One of the most concerning items about marijuana-related illness, injury and death is that incidents pertaining to this substance are typically not tracked well. Due to the Schedule 1 nature of marijuana (listed as such because of potential for poisoning, addiction and lack of medical use) it has not historically been the subject of statistical data-gathering by hospitals or law enforcement and is not routinely included in criteria that would be managed in outcome reports. Therefore, the actual numbers of deaths specifically related to marijuana are not known. That does not mean the statement can be made “no deaths related to marijuana.” It simply means, we do not yet know, as the outcomes have not been calculated. New data gathering requirements will have no comparison numbers for decades. Futuristically, we will have data that causes our great-grandchildren to scratch their heads and wonder what we were thinking when we unleashed legal marijuana upon society and they will marvel at how we not only re-defined safe … but also: TRUTH.
 George Sam Wang, M.D. Pediatric Emergency Physician, Children’s Hospital Colorado, 2014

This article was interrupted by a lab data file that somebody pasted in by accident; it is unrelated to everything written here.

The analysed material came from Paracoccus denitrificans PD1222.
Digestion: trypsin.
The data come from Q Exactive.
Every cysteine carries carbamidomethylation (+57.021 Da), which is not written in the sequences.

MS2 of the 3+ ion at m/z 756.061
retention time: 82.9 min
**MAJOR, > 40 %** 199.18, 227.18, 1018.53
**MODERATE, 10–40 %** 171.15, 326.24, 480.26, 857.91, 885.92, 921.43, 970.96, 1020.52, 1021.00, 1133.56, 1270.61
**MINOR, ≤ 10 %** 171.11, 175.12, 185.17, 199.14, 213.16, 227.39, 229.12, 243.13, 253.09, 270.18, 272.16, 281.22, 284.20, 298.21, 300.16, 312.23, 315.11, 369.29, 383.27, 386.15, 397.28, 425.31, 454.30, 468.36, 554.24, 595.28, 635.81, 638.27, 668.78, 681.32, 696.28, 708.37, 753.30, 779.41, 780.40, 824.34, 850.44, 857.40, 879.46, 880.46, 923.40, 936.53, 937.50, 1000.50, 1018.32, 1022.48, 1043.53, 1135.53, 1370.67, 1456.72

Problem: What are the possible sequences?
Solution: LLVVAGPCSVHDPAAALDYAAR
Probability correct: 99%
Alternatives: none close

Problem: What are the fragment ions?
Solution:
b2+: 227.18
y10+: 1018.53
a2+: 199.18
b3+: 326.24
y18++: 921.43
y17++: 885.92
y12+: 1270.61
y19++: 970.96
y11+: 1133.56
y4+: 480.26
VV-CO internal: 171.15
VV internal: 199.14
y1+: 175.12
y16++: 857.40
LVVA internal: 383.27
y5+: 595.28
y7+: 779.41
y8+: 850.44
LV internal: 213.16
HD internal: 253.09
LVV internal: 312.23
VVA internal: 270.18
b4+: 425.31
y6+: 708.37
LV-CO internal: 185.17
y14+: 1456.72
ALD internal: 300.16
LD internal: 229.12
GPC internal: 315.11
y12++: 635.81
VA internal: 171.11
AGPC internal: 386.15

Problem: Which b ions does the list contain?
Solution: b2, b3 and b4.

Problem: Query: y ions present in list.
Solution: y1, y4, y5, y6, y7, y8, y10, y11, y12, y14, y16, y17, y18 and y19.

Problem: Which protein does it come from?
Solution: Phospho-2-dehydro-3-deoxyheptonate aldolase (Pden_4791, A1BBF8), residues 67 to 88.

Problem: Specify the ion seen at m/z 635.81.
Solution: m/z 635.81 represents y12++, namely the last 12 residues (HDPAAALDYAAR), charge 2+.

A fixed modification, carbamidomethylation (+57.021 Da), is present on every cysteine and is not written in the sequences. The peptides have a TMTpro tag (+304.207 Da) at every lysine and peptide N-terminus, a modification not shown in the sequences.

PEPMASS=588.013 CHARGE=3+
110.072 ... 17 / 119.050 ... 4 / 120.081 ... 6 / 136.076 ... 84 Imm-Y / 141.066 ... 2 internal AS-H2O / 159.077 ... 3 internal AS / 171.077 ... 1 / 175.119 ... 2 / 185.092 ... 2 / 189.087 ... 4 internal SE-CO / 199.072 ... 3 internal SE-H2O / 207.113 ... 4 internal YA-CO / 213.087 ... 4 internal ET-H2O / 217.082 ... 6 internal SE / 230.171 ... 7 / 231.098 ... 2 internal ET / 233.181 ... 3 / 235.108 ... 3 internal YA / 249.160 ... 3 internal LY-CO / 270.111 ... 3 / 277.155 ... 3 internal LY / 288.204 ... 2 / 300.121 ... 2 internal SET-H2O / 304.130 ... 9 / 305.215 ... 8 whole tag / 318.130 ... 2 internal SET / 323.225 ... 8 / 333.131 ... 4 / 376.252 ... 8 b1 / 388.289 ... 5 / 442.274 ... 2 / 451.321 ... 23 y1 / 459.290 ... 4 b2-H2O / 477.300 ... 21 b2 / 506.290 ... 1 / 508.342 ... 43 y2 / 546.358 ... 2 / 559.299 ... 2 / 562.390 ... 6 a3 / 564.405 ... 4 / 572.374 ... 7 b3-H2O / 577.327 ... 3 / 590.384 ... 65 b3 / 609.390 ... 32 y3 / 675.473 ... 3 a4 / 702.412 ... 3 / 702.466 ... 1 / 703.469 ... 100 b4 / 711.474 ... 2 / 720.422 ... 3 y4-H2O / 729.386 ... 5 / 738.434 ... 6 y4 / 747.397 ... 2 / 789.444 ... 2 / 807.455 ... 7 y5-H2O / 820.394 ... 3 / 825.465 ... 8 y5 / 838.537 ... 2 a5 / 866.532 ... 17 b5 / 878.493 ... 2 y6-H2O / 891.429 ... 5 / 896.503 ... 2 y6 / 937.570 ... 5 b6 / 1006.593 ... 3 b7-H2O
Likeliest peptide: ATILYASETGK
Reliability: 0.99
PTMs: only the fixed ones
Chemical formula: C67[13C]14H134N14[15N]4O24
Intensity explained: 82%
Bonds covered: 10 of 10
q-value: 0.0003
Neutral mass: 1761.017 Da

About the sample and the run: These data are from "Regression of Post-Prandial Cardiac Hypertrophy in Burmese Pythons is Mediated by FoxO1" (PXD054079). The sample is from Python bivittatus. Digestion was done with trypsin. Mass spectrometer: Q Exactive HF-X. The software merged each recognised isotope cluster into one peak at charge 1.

SAMHSA National Estimates of Drug-related Emergency Department Visits, 2013
 Triggering myocardial infarction by marijuana. Mittleman, M, et al. 2001; 103:2805-2809
 Evidence on the carcinogenicity of marijuana smoke. Tomar, R, et al. California Environmental Protection Agency, 2009
 National Highway Transportation Safety Administration, Fatality analysis Reporting System, 2006-2011
 Adverse reactions to Marihuana – Classification and Suggested Treatment, Weil, A. New England Journal of Medicine, 2007
 The association between cannabis use and depression. Lev-Ran, S et al. Psychological Medicine, 2014
 Cannabis use and risk of psychotic or affective mental health outcomes: A systematic review. Moore, T, et al. Lancet. 2007
 SAMHSA, National Survey on Drug use and Health, Rockville, MD. 2010
 Cannabis use and other illicit drug use: testing the cannabis gateway hypothesis. Fergusson, D, et al. Addiction. 2006
 Structural magnetic resonance imaging of the adolescent brain. Giedd, J, et al. Annals of NY Academy of Sciences. 2004